With all the closures due to the coronavirus pandemic, many of us have lost physical access to libraries as well as chain and local bookstores. Our access may be diminished, but our need for entertainment—or if we can’t be entertained, at least some kind of distraction—has wildly increased.

But fear not! Just because we can’t physically browse for new books doesn’t mean we’re left to lament a lack of bookish entertainment, or even wait for physical books we order online to be delivered to our home (a recipe for disaster as postal services are overwhelmed with delivering necessities, causing longer wait times than usual). Instead, I present to you in this trying time a fun way to get your book fix without ever leaving your home: ebooks.

You might not have an ereader, but that’s okay! Nowadays, if you’re able to read this blog post, you’re able to access an ebook. Most, if not all, of these options will provide you with some of that good book stuff!

The first option for accessing ebooks is also the most economical: your public library. Many libraries have now partnered with one of several online services to provide their members with access to ebooks. All you need is your library card. Don’t have that? Check with your local library. As a result of the coronavirus pandemic, some libraries are offering residents in their area the option to sign up for a card online.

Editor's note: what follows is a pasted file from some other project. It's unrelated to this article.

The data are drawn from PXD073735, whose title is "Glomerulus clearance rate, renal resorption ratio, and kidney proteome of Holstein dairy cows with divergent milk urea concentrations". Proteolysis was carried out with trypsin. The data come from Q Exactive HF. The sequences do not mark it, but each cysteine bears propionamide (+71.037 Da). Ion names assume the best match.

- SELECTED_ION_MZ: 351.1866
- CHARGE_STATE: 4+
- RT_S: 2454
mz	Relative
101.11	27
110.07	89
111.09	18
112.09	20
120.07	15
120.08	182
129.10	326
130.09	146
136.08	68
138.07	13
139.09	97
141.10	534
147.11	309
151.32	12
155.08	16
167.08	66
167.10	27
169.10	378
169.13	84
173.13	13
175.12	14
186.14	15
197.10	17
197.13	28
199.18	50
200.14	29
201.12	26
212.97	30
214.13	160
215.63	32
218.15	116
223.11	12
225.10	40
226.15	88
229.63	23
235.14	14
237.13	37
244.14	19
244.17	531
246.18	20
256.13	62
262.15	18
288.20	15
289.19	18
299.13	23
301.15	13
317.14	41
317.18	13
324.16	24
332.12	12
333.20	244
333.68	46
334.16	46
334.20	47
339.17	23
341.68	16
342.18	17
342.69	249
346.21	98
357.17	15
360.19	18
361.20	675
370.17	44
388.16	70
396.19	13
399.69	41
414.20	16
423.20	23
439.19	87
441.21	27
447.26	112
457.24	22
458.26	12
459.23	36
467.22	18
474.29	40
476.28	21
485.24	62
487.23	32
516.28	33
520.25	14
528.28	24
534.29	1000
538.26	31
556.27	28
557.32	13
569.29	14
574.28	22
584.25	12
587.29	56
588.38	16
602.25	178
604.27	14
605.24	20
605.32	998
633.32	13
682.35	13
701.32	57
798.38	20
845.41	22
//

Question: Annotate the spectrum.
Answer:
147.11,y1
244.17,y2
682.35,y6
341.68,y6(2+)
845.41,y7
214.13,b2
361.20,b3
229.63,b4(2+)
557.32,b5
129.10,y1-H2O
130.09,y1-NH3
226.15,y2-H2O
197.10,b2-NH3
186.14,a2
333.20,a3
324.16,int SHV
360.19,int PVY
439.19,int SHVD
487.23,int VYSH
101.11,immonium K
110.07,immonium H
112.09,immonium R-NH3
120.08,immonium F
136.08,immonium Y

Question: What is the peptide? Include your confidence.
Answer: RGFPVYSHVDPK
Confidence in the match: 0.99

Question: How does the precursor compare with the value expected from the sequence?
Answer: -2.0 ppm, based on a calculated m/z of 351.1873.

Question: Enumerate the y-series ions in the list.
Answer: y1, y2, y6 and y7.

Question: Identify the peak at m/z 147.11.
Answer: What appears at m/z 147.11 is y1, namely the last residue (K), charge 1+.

However, there are a couple of drawbacks to being able to access your local library digitally, like limited selection and long waitlists. If you run into these problems and can’t easily access what you want, there are a multitude of other places where you can get ebooks depending on what device you’re using as well as your personal preferences. For Apple users, there’s the Apple Books marketplace, where you can buy pretty much any ebook you can imagine. For other users, there’s the Google Play store and, of course, Amazon. You can access all of these through your device’s app store or through a web browser.

And for those of us passionate about supporting local bookstores, I present you with another option: Kobo. You can find local bookstores that work with Kobo on their website and support them with your ebook purchases. Kobo does have an ereader, but their app is also available on most systems. Not only can you get the bookish entertainment you need, but you can also help out your local bookstore!

So, while we’re all staying inside and helping to flatten the curve, we can all use these resources to make sure we have no shortage of books to read.

Leave a Reply